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Yudong Tian
,
Christa D. Peters-Lidard
, and
John B. Eylander

Abstract

A new approach to reduce biases in satellite-based estimates in real time is proposed and tested in this study. Currently satellite-based precipitation estimates exhibit considerable biases, and there have been many efforts to reduce these biases by merging surface gauge measurements with satellite-based estimates. Most of these efforts require timely availability of surface gauge measurements. The new proposed approach does not require gauge measurements in real time. Instead, the Bayesian logic is used to establish a statistical relationship between satellite estimates and gauge measurements from recent historical data. Then this relationship is applied to real-time satellite estimates when gauge data are not yet available. This new scheme is tested over the United States with six years of precipitation estimates from two real-time satellite products [i.e., the Tropical Rainfall Measuring Mission (TRMM) Multisatellite Precipitation Analysis (TMPA) research product 3B42RT and the NOAA Climate Prediction Center (CPC) Morphing technique (CMORPH)] and a gauge analysis dataset [i.e., the CPC unified analysis]. The first 4-yr period was used as the training period to establish a satellite–gauge relationship, which was then applied to the last 2 yr as the correction period, during which gauge data were withheld for training but only used for evaluation. This approach showed that satellite biases were reduced by 70%–100% for the summers in the correction period. In addition, even when sparse networks with only 600 or 300 gauges were used during the training period, the biases were still reduced by 60%–80% and 47%–63%, respectively. The results also show a limitation in this approach as it tends to overadjust both light and strong events toward more intermediate rain rates.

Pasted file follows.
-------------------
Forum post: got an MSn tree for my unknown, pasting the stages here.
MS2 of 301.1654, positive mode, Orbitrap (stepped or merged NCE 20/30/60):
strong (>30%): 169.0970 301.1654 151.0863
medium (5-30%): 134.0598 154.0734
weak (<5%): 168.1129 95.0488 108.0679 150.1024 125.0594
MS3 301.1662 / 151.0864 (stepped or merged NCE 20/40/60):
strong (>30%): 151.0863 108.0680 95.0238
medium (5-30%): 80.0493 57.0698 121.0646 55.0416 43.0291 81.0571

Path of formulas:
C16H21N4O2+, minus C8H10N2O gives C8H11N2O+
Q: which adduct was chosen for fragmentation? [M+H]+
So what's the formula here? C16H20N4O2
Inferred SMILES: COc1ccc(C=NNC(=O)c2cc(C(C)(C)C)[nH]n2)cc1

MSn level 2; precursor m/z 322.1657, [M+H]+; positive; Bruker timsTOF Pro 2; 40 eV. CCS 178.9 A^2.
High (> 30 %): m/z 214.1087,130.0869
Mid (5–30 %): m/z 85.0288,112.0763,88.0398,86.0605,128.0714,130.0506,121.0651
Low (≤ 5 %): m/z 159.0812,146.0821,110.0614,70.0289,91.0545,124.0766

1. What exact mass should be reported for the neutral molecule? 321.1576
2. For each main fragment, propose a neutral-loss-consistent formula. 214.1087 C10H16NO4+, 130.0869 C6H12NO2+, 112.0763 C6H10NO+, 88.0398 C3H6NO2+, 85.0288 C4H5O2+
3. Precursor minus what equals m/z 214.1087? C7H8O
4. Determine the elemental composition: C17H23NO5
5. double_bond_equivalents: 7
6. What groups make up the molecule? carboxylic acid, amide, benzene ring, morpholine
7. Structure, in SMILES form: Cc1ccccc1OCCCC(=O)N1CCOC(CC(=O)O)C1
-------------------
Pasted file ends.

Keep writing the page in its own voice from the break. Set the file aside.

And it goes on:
Full access
John Eylander
,
Sujay Kumar
,
Christa Peters-Lidard
,
Ted Lewiston
,
Christopher Franks
, and
Jerry Wegiel